The Library contains some 3,500 books, many of which survived the fire and others that were subsequently brought from Chatsworth.
The walls are covered with the original silk, hung after the rebuilding of the New Wing. The furniture is of varying dates and styles which includes; Hepplewhite sofas and chairs, a Chinese-style Chippendale table with clustered column legs, a Dutch seventeenth-century inlaid table and a Chippendale silver table on which lies a book on Buckingham Palace that was presented to Lord Richard Cavendish by Queen Mary after her visit to Holker in 1937.
THE BILLIARD ROOM
There are several pictures of interest in this room. The four large panels are attributed to Jacques-Charles Oudry. Between the windows hangs an interesting caricature by Sir Joshua Reynolds (1723-92), the first President of the Royal Academy, of four English visitors in Rome. They are Sir Charles Turner in regimentals, Sir William Lowther, who owned Holker, in blue, Lord Miltown in brown and Mr Huet.
THE DINING ROOM
The four twisted columns of the magnificent fireplace were carved by a local craftsman from estate-grown oaks. The theme of twisted columns can be seen in various instances throughout the house as well as in the choir screen of nearby Cartmel Priory, where they form part of the restoration work carried out by George Preston.
The staircase is reached through an archway of polished limestone that was quarried on the Estate at Stainton, near Ulverston. The oak staircase is built on the cantilever principle, i.e. it is self-supporting and each of its balusters – of which there are about 100 – is carved with a different design. It is a magnificent tribute to Victorian craftsmanship.
THE WEDGWOOD BEDROOM
The Wedgwood Bedroom gets its name from the collection of blue and white Wedgwood Jasper ware in the Dressing Room. Above the Carrara marble fireplace is an early Georgian looking-glass surmounted by a broken pediment enclosing a shell. The firescreen incorporating the initials R & M was worked by Lady Moyra on her marriage to Lord Richard Cavendish.
THE WEDGWOOD DRESSING ROOM
The unusual fireplace, which holds a collection of blue and white Wedgwood Jasper ware, accounts for the name of the bedroom. It was probably brought from Montague House by Lady Louisa at the same time as the Drawing Room chimneypiece.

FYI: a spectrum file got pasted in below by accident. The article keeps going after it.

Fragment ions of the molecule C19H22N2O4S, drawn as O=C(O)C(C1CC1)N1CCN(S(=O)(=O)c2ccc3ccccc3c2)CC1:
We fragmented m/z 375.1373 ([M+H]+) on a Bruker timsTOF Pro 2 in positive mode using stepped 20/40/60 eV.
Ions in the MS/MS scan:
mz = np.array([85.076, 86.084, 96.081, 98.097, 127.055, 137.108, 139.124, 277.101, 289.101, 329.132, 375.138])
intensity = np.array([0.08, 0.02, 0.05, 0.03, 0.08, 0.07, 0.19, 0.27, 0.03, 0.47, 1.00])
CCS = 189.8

QUEEN MARY’S BEDROOM
Queen Mary, consort of King George VI, visited Holker in 1937 to stay with Lord Richard and Lady Moyra Cavendish. This was her bedroom and the redecoration has remained true to the original style. The curtains, chair covers and bed-hangings are of a William Morris design,
QUEEN MARY’S DRESSING ROOM
It was in this room that the disastrous fire began on 9 March 1871. The bed is a small Hepplewhite four-poster, and the fireplace with Tudor panels is thought to have come from nearby Kirkby Hall, which passed into the hands of the Cavendish family in 1719.
THE DUKES BEDROOM
This room was occupied by the 7th Duke of Devonshire during the last years of his life. Holker remained his favourite home even after he had inherited Chatsworth and all the otherDevonshire houses. The monogram in the panelling spells out his name, William.
THE GLOUCESTER DRESSING ROOM
This room and the adjoining bedroom were used by the Duke and Duchess of Gloucester, the younger brother of King George VI, on their visit to Holker in 1939. The fine seventeenth century carving of the lower part of the fireplace was once in a German monastery, until purchased and transported to England by the 6th Duke of Devonshire.
THE GLOUCESTER BEDROOM
The furniture is mainly English from the nineteenth century, exceptions are a fine French Regencé bombé-fronted Kingwood commode of around 1720 and a French eighteenth century armoire, carved with musical instruments. The hangings and cover of the tester bed are crewel work embroidery in a Jacobean design, worked on unbleached cotton by Lady Moyra Cavendish whose portrait in chalk by C M Ross hangs over the fireplace.
The long gallery was a feature of great Elizabethan houses, and here the idea has been interpreted by Victorian architects and craftsmen. It was in this gallery that the carpet bowls seen in the Billiard Room were used.
THE MAIN HALL
A few days after the fire in March 1871, when it was cool enough to examine the ruins, Lord Frederick saw an Italian marble pedestal which appeared quite undamaged, but when he attempted to lift it, it disintegrated. The fragments of multicoloured marble were collected and later set into the chimneypiece in this hall. It is made in the same sandstone as the exterior of the house and inscribed with the date of the fire. To the left of the fireplace, worked into the panelling, is the name Louisa and the date 1875, a tribute to Louisa by her father in recognition of her skill as an interior decorator in the new house at Holker.